The first rule of Let It Be a Dance is that it is a mostly-spoken-word folk song.

The second rule of Let It Be a Dance is that it is a mostly-spoken-word folk song.

The third rule of Let It Be a Dance is that it if you’re going to use it, it’s really only best done on guitar with a folk musician who knows what they’re doing.

I know we have a melody transcribed, and a piano accompaniment written. And yes, it’s a good thing we have preserved this song in our living tradition. Ric Marsten captures something amazing in his lyric – combining the joy of humanity with the sage wisdom of Ecclesiastes 3. I love the language. And the chorus is easy to pick up – as good folk choruses are.

But, as we see from the evidence, and as musician (and SUUSI Boyz founder) Alexis Jones has taught us, this is a largely spoken-word folk song. I think our plodding along with piano and a fierce adherence to the song as written in our hymnal has obscured the beauty of this song

Here. This is Ric himself singing it with a group of children:

Now look at these lyrics – they’re meant to be largely spoken:

Let it be a dance we do.
May I have this dance with you?
Through the good times and the bad times, too,
let it be a dance.

Let a dancing song be heard.
Play the music, say the words,
and fill the sky with sailing birds.
Let it be a dance.
Let it be a dance. Let it be a dance.
Learn to follow, learn to lead,
feel the rhythm, fill the need
to reap the harvest, plant the seed.
Let it be a dance.


Everybody turn and spin,
let your body learn to bend,
and, like a willow with the wind,
let it be a dance.
Let it be a dance. Let it be a dance.
A child is born, the old must die;
a time for joy, a time to cry.
Take it as it passes by.
Let it be a dance.


Morning star comes out at night,
without the dark there is no light.
If nothing’s wrong, then nothing’s right.
Let it be a dance.
Let it be a dance. Let it be a dance.
Let the sun shine, let it rain;
share the laughter, bear* the pain,
and round and round we go again.
Let it be a dance.

A quick note about the phrase “bear the pain” – in a couple of places, I have seen folks make reference to the original being “bare the pain” – which is a very different meaning. However, I’ve not got anything more than anecdotal evidence that “bare” was Marsten’s intent. Anyone have information on this?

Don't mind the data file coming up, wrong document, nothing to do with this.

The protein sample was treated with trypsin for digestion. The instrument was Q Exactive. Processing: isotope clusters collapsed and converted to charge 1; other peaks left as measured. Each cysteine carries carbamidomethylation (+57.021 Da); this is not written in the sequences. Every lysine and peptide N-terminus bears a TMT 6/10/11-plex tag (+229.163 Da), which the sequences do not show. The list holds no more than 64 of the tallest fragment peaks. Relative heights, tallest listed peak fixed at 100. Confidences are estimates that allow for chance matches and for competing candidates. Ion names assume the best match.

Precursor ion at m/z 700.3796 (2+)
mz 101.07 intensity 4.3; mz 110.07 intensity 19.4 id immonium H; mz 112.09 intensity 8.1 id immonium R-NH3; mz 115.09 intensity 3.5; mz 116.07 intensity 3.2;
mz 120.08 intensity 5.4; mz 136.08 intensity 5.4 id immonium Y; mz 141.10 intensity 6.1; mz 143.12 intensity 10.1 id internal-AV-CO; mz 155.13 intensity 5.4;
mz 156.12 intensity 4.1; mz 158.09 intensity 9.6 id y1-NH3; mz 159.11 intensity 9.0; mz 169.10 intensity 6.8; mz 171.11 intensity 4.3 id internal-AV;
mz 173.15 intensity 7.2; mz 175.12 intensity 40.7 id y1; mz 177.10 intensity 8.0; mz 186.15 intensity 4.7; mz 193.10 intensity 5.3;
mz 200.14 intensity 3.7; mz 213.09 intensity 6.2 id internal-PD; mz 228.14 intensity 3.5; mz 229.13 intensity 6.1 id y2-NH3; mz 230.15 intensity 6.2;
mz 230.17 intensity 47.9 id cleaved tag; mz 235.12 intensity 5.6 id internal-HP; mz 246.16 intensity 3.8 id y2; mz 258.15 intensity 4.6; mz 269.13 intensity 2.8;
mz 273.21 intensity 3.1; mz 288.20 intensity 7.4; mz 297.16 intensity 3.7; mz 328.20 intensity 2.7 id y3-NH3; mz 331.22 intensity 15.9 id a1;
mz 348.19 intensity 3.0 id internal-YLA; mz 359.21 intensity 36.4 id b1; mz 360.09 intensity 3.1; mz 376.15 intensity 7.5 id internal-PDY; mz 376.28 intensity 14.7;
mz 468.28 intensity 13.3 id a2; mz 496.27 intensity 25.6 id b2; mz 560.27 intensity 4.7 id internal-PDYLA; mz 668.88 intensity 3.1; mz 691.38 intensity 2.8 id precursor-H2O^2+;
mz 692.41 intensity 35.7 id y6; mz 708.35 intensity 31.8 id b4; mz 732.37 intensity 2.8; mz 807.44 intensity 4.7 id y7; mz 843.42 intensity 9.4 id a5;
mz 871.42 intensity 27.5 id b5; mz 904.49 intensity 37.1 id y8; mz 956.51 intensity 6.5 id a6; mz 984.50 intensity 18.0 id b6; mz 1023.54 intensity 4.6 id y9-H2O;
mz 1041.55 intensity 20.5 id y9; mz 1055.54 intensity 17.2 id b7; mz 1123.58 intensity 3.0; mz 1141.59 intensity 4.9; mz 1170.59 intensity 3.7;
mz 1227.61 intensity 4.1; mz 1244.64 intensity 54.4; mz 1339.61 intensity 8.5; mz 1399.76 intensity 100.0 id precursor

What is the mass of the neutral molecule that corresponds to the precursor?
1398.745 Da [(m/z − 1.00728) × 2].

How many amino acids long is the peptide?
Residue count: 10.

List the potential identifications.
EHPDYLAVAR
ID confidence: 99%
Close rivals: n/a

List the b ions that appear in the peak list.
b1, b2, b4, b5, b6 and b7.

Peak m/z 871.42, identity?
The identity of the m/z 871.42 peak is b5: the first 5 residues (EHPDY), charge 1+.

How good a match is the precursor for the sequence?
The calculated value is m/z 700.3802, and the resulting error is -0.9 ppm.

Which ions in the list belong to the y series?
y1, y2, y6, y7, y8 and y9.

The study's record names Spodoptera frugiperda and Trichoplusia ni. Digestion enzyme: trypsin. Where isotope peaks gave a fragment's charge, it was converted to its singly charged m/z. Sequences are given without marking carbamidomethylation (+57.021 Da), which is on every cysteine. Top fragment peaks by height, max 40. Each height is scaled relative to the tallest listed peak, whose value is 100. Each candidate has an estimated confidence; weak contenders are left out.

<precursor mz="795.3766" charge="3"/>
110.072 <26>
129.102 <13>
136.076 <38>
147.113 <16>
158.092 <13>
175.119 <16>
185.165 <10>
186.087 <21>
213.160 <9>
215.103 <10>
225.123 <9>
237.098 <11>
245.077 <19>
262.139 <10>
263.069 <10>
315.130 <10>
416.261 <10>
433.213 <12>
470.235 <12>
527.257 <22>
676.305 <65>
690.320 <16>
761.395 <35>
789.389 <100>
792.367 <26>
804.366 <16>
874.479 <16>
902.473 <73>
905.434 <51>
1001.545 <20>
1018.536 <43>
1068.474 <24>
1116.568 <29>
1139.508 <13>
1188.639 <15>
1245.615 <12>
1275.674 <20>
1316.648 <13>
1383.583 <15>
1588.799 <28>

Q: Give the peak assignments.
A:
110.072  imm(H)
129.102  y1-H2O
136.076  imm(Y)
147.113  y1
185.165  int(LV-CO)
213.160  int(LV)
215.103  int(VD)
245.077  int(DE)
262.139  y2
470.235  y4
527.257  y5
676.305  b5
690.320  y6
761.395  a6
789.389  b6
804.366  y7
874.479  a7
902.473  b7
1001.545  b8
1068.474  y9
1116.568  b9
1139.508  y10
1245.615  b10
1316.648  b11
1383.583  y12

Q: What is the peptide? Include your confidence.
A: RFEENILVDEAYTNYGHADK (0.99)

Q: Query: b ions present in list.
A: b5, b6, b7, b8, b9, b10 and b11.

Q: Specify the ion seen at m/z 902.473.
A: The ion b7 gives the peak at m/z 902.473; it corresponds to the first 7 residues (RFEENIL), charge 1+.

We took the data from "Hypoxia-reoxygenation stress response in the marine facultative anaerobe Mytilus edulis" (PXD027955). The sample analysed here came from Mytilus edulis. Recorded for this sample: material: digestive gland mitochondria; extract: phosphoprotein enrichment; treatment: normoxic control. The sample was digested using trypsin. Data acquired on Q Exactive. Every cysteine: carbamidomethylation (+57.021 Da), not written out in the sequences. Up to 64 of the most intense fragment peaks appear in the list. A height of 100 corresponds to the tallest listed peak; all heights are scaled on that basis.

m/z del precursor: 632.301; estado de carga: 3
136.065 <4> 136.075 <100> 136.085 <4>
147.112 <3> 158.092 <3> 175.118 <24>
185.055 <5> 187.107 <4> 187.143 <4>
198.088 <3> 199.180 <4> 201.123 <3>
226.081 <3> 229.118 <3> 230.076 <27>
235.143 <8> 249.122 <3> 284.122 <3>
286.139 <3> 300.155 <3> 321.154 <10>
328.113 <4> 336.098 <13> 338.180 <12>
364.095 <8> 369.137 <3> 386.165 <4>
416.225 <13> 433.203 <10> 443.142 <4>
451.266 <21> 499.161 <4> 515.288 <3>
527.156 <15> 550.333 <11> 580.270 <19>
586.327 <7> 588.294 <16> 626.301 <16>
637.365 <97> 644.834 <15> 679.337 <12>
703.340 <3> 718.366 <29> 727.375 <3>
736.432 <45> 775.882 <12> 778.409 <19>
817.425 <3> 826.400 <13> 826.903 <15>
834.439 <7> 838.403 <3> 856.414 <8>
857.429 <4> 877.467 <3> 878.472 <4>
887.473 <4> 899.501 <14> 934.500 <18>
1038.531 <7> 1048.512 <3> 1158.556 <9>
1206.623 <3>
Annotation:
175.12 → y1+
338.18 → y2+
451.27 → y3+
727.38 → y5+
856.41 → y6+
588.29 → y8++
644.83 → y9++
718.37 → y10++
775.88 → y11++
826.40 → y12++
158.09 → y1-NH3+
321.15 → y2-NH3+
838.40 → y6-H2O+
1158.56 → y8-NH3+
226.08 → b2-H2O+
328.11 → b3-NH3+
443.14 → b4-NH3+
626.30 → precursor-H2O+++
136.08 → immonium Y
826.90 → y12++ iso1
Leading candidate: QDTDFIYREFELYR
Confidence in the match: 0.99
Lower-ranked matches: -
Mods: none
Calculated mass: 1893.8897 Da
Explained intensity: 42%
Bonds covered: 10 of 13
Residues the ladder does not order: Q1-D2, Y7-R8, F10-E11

Anyway… I hope we can use this song judiciously in our congregations, letting our folk musicians (and you know we all have at least one in a congregation… I’m grateful to have Dan Berggren as a member of my home church, but you know yours) pay tribute to Masten and this wonderful, mostly-spoken-word song.

The first time I remember knowing who Peter, Paul, and Mary were, I was about 8 and was watching my brother and his first wife singing the song “Lemon Tree.” Karen had long chestnut brown hair and a rich alto voice, and while I often associated her with another alto brunette named Karen – Karen Carpenter – my sister-in-law had the Mary Travers sound down too, and the song sounded great to my young ears.

Peter, Paul, and Mary – along with so many other folksingers – became part of the rich tapestry of music that filled my childhood, and they are in part why I pick up on harmonies so easily and tend to blend my voice well with whoever I am singing with. But it wasn’t until adulthood, really, that I learned about the political meaning behind their (and so many other folksingers’) lyrics.

I wonder in part if that’s because I liked so much music I didn’t pay attention to it, or if my growing up the child of Rockefeller Republicans kept me from that analysis, or – as I realized in my undergraduate course on Vietnam – the issues were so current and so present there wasn’t language or resources to teach it. I remember sitting in that college class in my early 30s with the professor doing the first-session litany of “of course you know” facts; and while the students 12-15 years younger nodded at basic information, those my age sat with puzzled looks. We recalled to the class that history went up to the Korean War and we talked about current events only after Watergate – thus shining a light into a significant gap in our knowledge.

And it was only in that class that I really came to study and understand the anti-war, civil-rights, social justice meanings of so many songs from the folksingers I had loved throughout childhood.

Which brings me to today’s hymn – written by Peter Yarrow. Sure, it’s a Hanukkah song… sort of. But wow, is it really an anti-war, pro-civil-rights song.

(A quick musical note here – please, for all that is holy, please use guitars when singing this! It just clunks along on piano, and it needs the sense of urgency and freedom that guitars provide. )

Light one candle for the Maccabee children with thanks that their light didn’t die.
Light one candle for the pain they endured when their right to exist was denied.
Light one candle for the terrible sacrifice justice and freedom demand.
But light one candle for the wisdom to know when the peacemaker’s time is at hand.

Don’t let the light go out, it’s lasted for so many years.